The Brief | May 24, 2019

The Brief’s Big 9: What impact gets right, billion-dollar babies, north-bound innovation, buy back the block, climate shareholders as Agents of Impact

The team at


TGIF, Agents of Impact!

What impact investing gets right. In the land beyond trade-offs impact investors are finding new ways to more accurately price risk, and discovering a broader range of investment opportunities. In this week’s Beyond Trade-offs podcasts, we learned from the Ford Foundation that U.S. affordable and workforce housing is among the most stable assets in real estate. Elevar Equity invests in companies that can make up in volume what they may lose in margin by affordably meeting the real needs of emerging middle-class consumers. What connects the two strategies? Impact alpha.

Omidyar Network’s Robynn Steffen again provided a time-coded guide to ImpactAlpha’s conversation with Ford’s Roy Swan and Christine Looney and called out three things the market get wrong: The low risks of affordable housing (13:10). Labor is an asset, not just an expense (16:30). And diverse asset managers perform as well or better than homogenous teams (19:17). “Pricing risk correctly is a critical driver in impact investing,” tweeted Bridgespan’s Michael Etzel. “How can we scale that to a broader set of investors?”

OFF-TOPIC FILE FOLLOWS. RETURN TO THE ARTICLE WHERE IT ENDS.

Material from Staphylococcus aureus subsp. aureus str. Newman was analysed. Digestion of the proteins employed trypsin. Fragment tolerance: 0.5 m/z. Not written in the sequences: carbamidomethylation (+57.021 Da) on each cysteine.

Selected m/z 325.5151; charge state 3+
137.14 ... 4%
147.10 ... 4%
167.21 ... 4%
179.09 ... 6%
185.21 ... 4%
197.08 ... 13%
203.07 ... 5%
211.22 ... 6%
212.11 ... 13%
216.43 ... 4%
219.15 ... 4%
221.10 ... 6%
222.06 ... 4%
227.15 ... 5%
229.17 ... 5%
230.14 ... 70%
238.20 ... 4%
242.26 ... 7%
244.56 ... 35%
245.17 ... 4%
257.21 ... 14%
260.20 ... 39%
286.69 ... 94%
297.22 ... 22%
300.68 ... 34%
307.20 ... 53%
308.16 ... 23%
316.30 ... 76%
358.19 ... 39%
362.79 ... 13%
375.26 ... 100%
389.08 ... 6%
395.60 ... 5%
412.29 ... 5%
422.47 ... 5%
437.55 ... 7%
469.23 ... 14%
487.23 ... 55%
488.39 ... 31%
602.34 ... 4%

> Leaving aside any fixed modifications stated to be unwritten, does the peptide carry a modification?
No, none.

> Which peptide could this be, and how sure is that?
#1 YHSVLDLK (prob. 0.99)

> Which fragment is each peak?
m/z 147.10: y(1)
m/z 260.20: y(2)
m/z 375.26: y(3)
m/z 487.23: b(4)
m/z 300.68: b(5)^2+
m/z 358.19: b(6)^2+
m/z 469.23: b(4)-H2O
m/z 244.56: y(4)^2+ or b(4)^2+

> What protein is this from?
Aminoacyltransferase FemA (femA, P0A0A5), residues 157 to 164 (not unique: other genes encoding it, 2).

We’re taking a “brief” break on Monday for the U.S.’s Memorial Day weekend. See you back here Tuesday, with a podcast conversation with Liesel Pritzker Simmons of Blue Haven Initiative. Don’t forget to sign up for The Call No. 9 next Thursday, May 30, when we’ll try to finally wrestle trade-offs to the ground. RSVP today.

– Dennis Price, editorial director

Featured: The Brief’s Big 9